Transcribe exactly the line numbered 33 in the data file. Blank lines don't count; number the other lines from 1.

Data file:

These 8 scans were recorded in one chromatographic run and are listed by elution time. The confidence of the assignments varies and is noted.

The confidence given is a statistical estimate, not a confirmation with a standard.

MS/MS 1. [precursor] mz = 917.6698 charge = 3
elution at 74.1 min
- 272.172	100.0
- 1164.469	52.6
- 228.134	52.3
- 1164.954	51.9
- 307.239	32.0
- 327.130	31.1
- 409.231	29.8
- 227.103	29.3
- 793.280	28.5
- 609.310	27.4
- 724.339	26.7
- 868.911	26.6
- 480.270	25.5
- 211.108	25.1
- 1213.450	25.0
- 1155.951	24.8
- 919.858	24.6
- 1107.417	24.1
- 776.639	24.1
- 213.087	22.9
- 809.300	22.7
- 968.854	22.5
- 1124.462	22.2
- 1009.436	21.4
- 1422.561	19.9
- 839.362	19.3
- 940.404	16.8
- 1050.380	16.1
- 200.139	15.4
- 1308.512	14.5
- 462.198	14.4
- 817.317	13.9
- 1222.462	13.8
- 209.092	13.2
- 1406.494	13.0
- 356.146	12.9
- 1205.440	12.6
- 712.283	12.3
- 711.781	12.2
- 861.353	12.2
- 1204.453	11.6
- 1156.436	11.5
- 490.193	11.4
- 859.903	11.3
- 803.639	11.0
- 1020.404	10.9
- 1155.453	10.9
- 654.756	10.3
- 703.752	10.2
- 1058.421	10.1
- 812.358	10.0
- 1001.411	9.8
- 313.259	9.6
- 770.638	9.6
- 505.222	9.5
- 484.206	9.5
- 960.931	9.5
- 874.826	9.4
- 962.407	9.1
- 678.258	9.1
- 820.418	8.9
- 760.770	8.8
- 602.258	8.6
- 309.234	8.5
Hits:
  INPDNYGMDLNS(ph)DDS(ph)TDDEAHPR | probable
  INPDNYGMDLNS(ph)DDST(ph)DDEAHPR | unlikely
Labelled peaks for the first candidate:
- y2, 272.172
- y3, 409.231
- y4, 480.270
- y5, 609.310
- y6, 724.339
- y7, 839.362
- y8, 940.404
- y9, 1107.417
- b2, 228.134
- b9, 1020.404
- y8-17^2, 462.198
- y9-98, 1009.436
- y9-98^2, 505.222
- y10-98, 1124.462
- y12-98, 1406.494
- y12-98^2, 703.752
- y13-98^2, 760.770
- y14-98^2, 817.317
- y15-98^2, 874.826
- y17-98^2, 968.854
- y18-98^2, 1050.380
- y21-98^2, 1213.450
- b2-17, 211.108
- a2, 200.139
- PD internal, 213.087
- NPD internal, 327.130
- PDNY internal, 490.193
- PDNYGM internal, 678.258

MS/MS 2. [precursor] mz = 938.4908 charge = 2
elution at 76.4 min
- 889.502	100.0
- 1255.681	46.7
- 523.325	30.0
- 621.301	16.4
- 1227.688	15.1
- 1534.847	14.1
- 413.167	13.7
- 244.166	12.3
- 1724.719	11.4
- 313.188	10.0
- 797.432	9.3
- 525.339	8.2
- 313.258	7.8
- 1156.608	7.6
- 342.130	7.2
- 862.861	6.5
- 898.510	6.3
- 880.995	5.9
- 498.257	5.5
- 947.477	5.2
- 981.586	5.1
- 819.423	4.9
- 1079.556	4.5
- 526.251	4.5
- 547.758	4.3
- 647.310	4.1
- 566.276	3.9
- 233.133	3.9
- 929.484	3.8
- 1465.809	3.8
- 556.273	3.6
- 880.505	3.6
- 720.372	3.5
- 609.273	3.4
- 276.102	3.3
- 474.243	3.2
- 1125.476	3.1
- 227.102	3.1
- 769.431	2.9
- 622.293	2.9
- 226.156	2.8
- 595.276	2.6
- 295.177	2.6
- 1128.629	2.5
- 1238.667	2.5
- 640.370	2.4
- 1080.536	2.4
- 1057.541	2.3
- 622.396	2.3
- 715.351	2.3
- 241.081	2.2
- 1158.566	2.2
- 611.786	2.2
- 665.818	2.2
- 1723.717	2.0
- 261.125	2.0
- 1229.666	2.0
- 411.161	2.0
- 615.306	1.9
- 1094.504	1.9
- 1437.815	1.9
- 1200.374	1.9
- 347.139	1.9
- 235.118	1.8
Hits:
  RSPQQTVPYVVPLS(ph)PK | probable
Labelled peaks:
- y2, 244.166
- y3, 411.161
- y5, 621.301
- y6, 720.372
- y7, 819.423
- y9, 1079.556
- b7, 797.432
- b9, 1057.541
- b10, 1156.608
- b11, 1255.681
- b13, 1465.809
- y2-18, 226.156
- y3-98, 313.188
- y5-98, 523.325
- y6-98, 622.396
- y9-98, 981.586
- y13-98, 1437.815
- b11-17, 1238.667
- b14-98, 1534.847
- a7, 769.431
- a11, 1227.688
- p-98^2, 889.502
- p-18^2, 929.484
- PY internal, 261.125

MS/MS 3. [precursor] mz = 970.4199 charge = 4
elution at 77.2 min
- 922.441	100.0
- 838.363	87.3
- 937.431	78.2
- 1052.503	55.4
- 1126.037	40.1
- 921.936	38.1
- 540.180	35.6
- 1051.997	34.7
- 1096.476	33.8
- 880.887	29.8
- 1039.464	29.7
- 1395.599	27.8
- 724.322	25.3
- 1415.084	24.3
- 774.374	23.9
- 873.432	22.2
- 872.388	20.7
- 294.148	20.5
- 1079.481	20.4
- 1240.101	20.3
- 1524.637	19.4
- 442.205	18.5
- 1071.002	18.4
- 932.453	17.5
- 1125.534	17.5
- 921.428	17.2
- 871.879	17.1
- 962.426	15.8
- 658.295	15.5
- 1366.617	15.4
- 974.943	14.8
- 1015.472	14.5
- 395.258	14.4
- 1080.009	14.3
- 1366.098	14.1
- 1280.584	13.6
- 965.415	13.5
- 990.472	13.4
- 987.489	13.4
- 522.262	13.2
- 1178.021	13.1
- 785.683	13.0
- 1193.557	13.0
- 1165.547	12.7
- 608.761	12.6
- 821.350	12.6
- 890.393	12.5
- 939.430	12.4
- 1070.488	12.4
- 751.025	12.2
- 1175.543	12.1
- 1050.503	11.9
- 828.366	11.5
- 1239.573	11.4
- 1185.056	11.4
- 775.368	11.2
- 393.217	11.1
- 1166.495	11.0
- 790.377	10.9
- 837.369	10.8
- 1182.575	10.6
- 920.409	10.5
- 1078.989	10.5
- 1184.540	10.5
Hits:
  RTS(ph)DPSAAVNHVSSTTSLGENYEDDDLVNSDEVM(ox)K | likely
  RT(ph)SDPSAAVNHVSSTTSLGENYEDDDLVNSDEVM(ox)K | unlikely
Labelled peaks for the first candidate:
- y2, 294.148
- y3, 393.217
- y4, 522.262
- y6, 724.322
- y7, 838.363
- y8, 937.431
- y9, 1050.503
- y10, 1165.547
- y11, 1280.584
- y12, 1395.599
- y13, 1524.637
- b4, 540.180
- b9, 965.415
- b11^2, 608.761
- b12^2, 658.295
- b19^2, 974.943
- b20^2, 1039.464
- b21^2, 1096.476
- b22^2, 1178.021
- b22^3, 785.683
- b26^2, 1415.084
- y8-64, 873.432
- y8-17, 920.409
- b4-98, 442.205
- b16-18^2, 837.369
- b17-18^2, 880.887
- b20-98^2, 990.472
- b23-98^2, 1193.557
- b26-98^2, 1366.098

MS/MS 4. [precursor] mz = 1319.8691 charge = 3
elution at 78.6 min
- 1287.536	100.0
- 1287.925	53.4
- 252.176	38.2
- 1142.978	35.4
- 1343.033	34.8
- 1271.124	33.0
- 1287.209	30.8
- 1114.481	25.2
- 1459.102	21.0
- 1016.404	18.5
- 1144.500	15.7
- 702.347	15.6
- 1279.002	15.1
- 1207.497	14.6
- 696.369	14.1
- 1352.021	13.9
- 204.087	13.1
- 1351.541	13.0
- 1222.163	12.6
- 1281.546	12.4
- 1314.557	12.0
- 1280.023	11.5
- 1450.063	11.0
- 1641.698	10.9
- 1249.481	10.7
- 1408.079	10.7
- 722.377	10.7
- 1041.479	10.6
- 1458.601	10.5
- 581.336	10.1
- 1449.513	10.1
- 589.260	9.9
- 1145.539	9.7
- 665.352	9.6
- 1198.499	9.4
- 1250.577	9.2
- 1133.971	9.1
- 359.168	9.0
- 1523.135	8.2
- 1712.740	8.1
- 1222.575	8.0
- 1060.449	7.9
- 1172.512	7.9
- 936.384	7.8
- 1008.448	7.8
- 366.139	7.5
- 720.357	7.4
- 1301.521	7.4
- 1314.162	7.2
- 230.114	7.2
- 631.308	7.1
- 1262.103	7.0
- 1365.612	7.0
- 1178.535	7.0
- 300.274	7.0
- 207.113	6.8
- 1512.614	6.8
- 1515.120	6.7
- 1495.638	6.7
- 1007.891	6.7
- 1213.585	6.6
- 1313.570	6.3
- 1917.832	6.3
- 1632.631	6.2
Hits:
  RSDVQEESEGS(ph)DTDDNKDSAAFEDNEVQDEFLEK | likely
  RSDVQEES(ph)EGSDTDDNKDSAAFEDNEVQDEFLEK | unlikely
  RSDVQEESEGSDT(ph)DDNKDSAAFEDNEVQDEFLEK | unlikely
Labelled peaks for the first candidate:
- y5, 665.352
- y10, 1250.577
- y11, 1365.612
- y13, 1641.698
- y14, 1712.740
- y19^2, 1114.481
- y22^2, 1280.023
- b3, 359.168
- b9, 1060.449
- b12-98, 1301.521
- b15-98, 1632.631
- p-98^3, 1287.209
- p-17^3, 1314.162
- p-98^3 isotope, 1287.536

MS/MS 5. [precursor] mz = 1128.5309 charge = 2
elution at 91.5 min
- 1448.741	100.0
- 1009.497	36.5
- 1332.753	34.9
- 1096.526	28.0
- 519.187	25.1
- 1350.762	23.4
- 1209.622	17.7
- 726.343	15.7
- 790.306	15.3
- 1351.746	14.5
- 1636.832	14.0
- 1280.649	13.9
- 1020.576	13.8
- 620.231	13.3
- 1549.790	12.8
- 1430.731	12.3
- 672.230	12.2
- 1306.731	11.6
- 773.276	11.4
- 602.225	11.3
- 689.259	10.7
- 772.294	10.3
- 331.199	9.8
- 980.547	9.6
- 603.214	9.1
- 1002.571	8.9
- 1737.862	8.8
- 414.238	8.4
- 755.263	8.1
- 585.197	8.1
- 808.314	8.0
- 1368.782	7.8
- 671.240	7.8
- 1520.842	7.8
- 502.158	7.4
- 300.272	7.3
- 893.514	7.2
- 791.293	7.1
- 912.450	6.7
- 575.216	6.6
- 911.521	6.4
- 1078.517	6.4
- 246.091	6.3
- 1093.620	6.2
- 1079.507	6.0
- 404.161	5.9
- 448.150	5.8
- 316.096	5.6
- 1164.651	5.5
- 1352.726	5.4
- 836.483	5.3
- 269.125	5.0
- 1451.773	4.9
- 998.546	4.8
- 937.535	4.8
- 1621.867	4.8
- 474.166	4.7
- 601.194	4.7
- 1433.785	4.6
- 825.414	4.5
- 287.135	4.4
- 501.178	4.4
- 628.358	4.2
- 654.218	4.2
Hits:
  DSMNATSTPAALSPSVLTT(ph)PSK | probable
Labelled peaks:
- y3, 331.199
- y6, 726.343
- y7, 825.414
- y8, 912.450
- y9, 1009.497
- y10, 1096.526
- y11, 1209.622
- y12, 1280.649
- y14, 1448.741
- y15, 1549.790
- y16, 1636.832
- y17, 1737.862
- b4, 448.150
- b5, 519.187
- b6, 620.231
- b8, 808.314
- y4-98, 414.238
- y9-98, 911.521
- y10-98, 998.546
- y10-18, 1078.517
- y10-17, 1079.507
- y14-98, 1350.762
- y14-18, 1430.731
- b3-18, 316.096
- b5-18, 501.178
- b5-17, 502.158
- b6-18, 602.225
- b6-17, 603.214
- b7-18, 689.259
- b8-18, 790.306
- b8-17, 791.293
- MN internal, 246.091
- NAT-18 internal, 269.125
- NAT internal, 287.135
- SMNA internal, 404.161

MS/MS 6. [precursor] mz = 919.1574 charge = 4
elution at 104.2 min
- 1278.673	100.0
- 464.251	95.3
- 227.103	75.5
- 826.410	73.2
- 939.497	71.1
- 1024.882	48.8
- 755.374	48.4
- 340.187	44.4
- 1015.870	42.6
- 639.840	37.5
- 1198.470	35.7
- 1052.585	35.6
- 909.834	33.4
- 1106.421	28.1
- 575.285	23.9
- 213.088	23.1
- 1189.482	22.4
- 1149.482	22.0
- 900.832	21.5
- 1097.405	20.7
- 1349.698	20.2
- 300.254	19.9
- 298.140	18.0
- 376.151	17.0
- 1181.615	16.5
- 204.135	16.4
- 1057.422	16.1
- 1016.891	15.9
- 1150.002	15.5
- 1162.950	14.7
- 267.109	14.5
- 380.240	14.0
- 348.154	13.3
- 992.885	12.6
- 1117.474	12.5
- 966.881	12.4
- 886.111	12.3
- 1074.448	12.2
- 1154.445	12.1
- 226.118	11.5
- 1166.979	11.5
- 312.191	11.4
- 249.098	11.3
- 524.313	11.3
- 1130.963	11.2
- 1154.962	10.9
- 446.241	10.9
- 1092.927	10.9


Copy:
- 200.139	15.4